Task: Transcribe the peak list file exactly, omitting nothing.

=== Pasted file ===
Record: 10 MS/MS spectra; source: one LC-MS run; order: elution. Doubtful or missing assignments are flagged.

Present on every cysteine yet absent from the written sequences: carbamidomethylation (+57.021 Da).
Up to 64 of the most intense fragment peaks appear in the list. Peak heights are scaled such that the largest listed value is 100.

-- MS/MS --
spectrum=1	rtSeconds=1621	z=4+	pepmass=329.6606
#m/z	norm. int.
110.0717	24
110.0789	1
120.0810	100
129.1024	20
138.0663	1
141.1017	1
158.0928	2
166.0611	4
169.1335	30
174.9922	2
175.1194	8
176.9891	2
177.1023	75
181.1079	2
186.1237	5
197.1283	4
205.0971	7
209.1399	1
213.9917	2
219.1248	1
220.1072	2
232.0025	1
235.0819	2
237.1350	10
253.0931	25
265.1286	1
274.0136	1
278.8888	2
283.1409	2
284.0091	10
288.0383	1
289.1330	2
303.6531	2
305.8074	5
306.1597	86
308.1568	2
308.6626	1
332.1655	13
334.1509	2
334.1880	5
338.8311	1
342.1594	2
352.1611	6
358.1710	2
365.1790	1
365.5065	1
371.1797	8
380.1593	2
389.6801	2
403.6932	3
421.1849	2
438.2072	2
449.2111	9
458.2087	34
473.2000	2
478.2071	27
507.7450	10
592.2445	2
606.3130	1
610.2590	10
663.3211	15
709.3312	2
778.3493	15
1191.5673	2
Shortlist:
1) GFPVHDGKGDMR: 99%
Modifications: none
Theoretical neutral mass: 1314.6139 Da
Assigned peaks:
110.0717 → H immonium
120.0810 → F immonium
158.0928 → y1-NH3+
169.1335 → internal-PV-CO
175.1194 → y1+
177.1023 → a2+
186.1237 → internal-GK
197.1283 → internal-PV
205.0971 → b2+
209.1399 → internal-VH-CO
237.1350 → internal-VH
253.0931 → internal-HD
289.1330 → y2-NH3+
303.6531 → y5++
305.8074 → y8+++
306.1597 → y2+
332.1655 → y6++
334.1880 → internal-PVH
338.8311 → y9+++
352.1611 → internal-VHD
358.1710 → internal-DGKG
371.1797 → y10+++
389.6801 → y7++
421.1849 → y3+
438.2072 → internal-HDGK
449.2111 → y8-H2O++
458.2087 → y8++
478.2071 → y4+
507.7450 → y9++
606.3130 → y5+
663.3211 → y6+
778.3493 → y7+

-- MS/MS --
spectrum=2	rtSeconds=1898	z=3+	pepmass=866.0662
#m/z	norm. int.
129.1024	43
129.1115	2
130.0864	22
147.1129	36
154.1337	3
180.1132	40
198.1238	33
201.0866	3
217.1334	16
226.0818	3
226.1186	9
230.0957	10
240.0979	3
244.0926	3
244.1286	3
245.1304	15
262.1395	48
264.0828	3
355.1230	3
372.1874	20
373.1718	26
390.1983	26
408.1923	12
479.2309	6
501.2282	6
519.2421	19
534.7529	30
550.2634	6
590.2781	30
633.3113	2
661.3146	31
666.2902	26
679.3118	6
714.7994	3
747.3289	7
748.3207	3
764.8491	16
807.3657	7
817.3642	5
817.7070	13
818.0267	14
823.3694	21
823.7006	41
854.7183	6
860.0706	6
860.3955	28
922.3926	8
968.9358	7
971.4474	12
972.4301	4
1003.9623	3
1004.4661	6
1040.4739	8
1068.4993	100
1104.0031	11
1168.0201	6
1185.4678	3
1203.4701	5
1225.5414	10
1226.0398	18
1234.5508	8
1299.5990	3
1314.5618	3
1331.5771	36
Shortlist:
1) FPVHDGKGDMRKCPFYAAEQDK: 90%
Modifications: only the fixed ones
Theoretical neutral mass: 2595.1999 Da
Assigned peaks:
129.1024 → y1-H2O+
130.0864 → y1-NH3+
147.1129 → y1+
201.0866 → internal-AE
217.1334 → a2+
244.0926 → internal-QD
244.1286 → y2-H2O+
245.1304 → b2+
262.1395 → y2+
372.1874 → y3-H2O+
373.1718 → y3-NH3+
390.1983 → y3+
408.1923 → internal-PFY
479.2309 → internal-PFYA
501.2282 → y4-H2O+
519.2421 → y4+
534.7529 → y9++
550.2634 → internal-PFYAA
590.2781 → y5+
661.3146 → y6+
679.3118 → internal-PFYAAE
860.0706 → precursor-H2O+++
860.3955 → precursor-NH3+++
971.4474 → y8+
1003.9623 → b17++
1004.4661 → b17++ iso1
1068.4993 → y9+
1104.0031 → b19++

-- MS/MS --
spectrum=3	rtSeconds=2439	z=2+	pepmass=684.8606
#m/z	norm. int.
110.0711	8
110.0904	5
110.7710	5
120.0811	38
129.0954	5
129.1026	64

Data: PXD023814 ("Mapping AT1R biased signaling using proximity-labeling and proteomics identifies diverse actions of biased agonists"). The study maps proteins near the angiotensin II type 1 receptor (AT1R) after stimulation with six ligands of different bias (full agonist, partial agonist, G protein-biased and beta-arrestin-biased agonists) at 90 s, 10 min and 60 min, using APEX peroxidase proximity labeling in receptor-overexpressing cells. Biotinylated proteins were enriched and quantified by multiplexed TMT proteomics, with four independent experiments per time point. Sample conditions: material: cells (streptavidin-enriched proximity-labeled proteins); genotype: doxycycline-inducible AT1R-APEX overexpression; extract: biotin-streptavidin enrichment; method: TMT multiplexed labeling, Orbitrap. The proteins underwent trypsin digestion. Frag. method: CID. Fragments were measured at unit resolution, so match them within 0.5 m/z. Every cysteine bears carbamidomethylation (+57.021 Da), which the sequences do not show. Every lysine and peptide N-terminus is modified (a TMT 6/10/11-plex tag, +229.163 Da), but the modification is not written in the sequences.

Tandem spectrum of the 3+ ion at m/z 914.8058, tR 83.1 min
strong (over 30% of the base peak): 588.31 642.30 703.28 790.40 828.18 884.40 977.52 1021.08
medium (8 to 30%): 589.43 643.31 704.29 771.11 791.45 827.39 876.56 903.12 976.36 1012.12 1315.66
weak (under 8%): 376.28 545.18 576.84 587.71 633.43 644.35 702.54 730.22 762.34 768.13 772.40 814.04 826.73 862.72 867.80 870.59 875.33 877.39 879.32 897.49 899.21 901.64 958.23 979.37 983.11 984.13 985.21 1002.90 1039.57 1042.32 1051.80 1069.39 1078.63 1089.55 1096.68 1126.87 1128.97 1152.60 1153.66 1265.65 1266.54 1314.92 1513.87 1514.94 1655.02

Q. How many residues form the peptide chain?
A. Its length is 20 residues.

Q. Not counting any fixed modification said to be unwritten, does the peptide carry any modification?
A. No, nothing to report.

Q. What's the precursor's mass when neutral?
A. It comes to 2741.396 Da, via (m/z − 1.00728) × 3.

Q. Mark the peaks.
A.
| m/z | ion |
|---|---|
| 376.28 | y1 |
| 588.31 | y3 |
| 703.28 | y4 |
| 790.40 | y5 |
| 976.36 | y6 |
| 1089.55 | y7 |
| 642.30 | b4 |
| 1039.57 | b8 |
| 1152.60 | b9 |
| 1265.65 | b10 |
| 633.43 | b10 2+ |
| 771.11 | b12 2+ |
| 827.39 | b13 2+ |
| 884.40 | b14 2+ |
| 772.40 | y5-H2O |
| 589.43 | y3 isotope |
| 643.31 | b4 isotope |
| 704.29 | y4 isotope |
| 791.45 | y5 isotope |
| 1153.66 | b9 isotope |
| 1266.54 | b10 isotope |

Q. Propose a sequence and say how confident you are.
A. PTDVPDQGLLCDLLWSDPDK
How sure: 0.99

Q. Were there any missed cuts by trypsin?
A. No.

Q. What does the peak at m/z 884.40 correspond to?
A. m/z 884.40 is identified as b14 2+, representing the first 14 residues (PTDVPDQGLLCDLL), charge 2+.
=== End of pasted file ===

Record: 10 MS/MS spectra; source: one LC-MS run; order: elution. Doubtful or missing assignments are flagged.

Present on every cysteine yet absent from the written sequences: carbamidomethylation (+57.021 Da).
Up to 64 of the most intense fragment peaks appear in the list. Peak heights are scaled such that the largest listed value is 100.

-- MS/MS --
spectrum=1	rtSeconds=1621	z=4+	pepmass=329.6606
#m/z	norm. int.
110.0717	24
110.0789	1
120.0810	100
129.1024	20
138.0663	1
141.1017	1
158.0928	2
166.0611	4
169.1335	30
174.9922	2
175.1194	8
176.9891	2
177.1023	75
181.1079	2
186.1237	5
197.1283	4
205.0971	7
209.1399	1
213.9917	2
219.1248	1
220.1072	2
232.0025	1
235.0819	2
237.1350	10
253.0931	25
265.1286	1
274.0136	1
278.8888	2
283.1409	2
284.0091	10
288.0383	1
289.1330	2
303.6531	2
305.8074	5
306.1597	86
308.1568	2
308.6626	1
332.1655	13
334.1509	2
334.1880	5
338.8311	1
342.1594	2
352.1611	6
358.1710	2
365.1790	1
365.5065	1
371.1797	8
380.1593	2
389.6801	2
403.6932	3
421.1849	2
438.2072	2
449.2111	9
458.2087	34
473.2000	2
478.2071	27
507.7450	10
592.2445	2
606.3130	1
610.2590	10
663.3211	15
709.3312	2
778.3493	15
1191.5673	2
Shortlist:
1) GFPVHDGKGDMR: 99%
Modifications: none
Theoretical neutral mass: 1314.6139 Da
Assigned peaks:
110.0717 → H immonium
120.0810 → F immonium
158.0928 → y1-NH3+
169.1335 → internal-PV-CO
175.1194 → y1+
177.1023 → a2+
186.1237 → internal-GK
197.1283 → internal-PV
205.0971 → b2+
209.1399 → internal-VH-CO
237.1350 → internal-VH
253.0931 → internal-HD
289.1330 → y2-NH3+
303.6531 → y5++
305.8074 → y8+++
306.1597 → y2+
332.1655 → y6++
334.1880 → internal-PVH
338.8311 → y9+++
352.1611 → internal-VHD
358.1710 → internal-DGKG
371.1797 → y10+++
389.6801 → y7++
421.1849 → y3+
438.2072 → internal-HDGK
449.2111 → y8-H2O++
458.2087 → y8++
478.2071 → y4+
507.7450 → y9++
606.3130 → y5+
663.3211 → y6+
778.3493 → y7+

-- MS/MS --
spectrum=2	rtSeconds=1898	z=3+	pepmass=866.0662
#m/z	norm. int.
129.1024	43
129.1115	2
130.0864	22
147.1129	36
154.1337	3
180.1132	40
198.1238	33
201.0866	3
217.1334	16
226.0818	3
226.1186	9
230.0957	10
240.0979	3
244.0926	3
244.1286	3
245.1304	15
262.1395	48
264.0828	3
355.1230	3
372.1874	20
373.1718	26
390.1983	26
408.1923	12
479.2309	6
501.2282	6
519.2421	19
534.7529	30
550.2634	6
590.2781	30
633.3113	2
661.3146	31
666.2902	26
679.3118	6
714.7994	3
747.3289	7
748.3207	3
764.8491	16
807.3657	7
817.3642	5
817.7070	13
818.0267	14
823.3694	21
823.7006	41
854.7183	6
860.0706	6
860.3955	28
922.3926	8
968.9358	7
971.4474	12
972.4301	4
1003.9623	3
1004.4661	6
1040.4739	8
1068.4993	100
1104.0031	11
1168.0201	6
1185.4678	3
1203.4701	5
1225.5414	10
1226.0398	18
1234.5508	8
1299.5990	3
1314.5618	3
1331.5771	36
Shortlist:
1) FPVHDGKGDMRKCPFYAAEQDK: 90%
Modifications: only the fixed ones
Theoretical neutral mass: 2595.1999 Da
Assigned peaks:
129.1024 → y1-H2O+
130.0864 → y1-NH3+
147.1129 → y1+
201.0866 → internal-AE
217.1334 → a2+
244.0926 → internal-QD
244.1286 → y2-H2O+
245.1304 → b2+
262.1395 → y2+
372.1874 → y3-H2O+
373.1718 → y3-NH3+
390.1983 → y3+
408.1923 → internal-PFY
479.2309 → internal-PFYA
501.2282 → y4-H2O+
519.2421 → y4+
534.7529 → y9++
550.2634 → internal-PFYAA
590.2781 → y5+
661.3146 → y6+
679.3118 → internal-PFYAAE
860.0706 → precursor-H2O+++
860.3955 → precursor-NH3+++
971.4474 → y8+
1003.9623 → b17++
1004.4661 → b17++ iso1
1068.4993 → y9+
1104.0031 → b19++

-- MS/MS --
spectrum=3	rtSeconds=2439	z=2+	pepmass=684.8606
#m/z	norm. int.
110.0711	8
110.0904	5
110.7710	5
120.0811	38
129.0954	5
129.1026	64

Data: PXD023814 ("Mapping AT1R biased signaling using proximity-labeling and proteomics identifies diverse actions of biased agonists"). The study maps proteins near the angiotensin II type 1 receptor (AT1R) after stimulation with six ligands of different bias (full agonist, partial agonist, G protein-biased and beta-arrestin-biased agonists) at 90 s, 10 min and 60 min, using APEX peroxidase proximity labeling in receptor-overexpressing cells. Biotinylated proteins were enriched and quantified by multiplexed TMT proteomics, with four independent experiments per time point. Sample conditions: material: cells (streptavidin-enriched proximity-labeled proteins); genotype: doxycycline-inducible AT1R-APEX overexpression; extract: biotin-streptavidin enrichment; method: TMT multiplexed labeling, Orbitrap. The proteins underwent trypsin digestion. Frag. method: CID. Fragments were measured at unit resolution, so match them within 0.5 m/z. Every cysteine bears carbamidomethylation (+57.021 Da), which the sequences do not show. Every lysine and peptide N-terminus is modified (a TMT 6/10/11-plex tag, +229.163 Da), but the modification is not written in the sequences.

Tandem spectrum of the 3+ ion at m/z 914.8058, tR 83.1 min
strong (over 30% of the base peak): 588.31 642.30 703.28 790.40 828.18 884.40 977.52 1021.08
medium (8 to 30%): 589.43 643.31 704.29 771.11 791.45 827.39 876.56 903.12 976.36 1012.12 1315.66
weak (under 8%): 376.28 545.18 576.84 587.71 633.43 644.35 702.54 730.22 762.34 768.13 772.40 814.04 826.73 862.72 867.80 870.59 875.33 877.39 879.32 897.49 899.21 901.64 958.23 979.37 983.11 984.13 985.21 1002.90 1039.57 1042.32 1051.80 1069.39 1078.63 1089.55 1096.68 1126.87 1128.97 1152.60 1153.66 1265.65 1266.54 1314.92 1513.87 1514.94 1655.02

Q. How many residues form the peptide chain?
A. Its length is 20 residues.

Q. Not counting any fixed modification said to be unwritten, does the peptide carry any modification?
A. No, nothing to report.

Q. What's the precursor's mass when neutral?
A. It comes to 2741.396 Da, via (m/z − 1.00728) × 3.

Q. Mark the peaks.
A.
| m/z | ion |
|---|---|
| 376.28 | y1 |
| 588.31 | y3 |
| 703.28 | y4 |
| 790.40 | y5 |
| 976.36 | y6 |
| 1089.55 | y7 |
| 642.30 | b4 |
| 1039.57 | b8 |
| 1152.60 | b9 |
| 1265.65 | b10 |
| 633.43 | b10 2+ |
| 771.11 | b12 2+ |
| 827.39 | b13 2+ |
| 884.40 | b14 2+ |
| 772.40 | y5-H2O |
| 589.43 | y3 isotope |
| 643.31 | b4 isotope |
| 704.29 | y4 isotope |
| 791.45 | y5 isotope |
| 1153.66 | b9 isotope |
| 1266.54 | b10 isotope |

Q. Propose a sequence and say how confident you are.
A. PTDVPDQGLLCDLLWSDPDK
How sure: 0.99

Q. Were there any missed cuts by trypsin?
A. No.

Q. What does the peak at m/z 884.40 correspond to?
A. m/z 884.40 is identified as b14 2+, representing the first 14 residues (PTDVPDQGLLCDLL), charge 2+.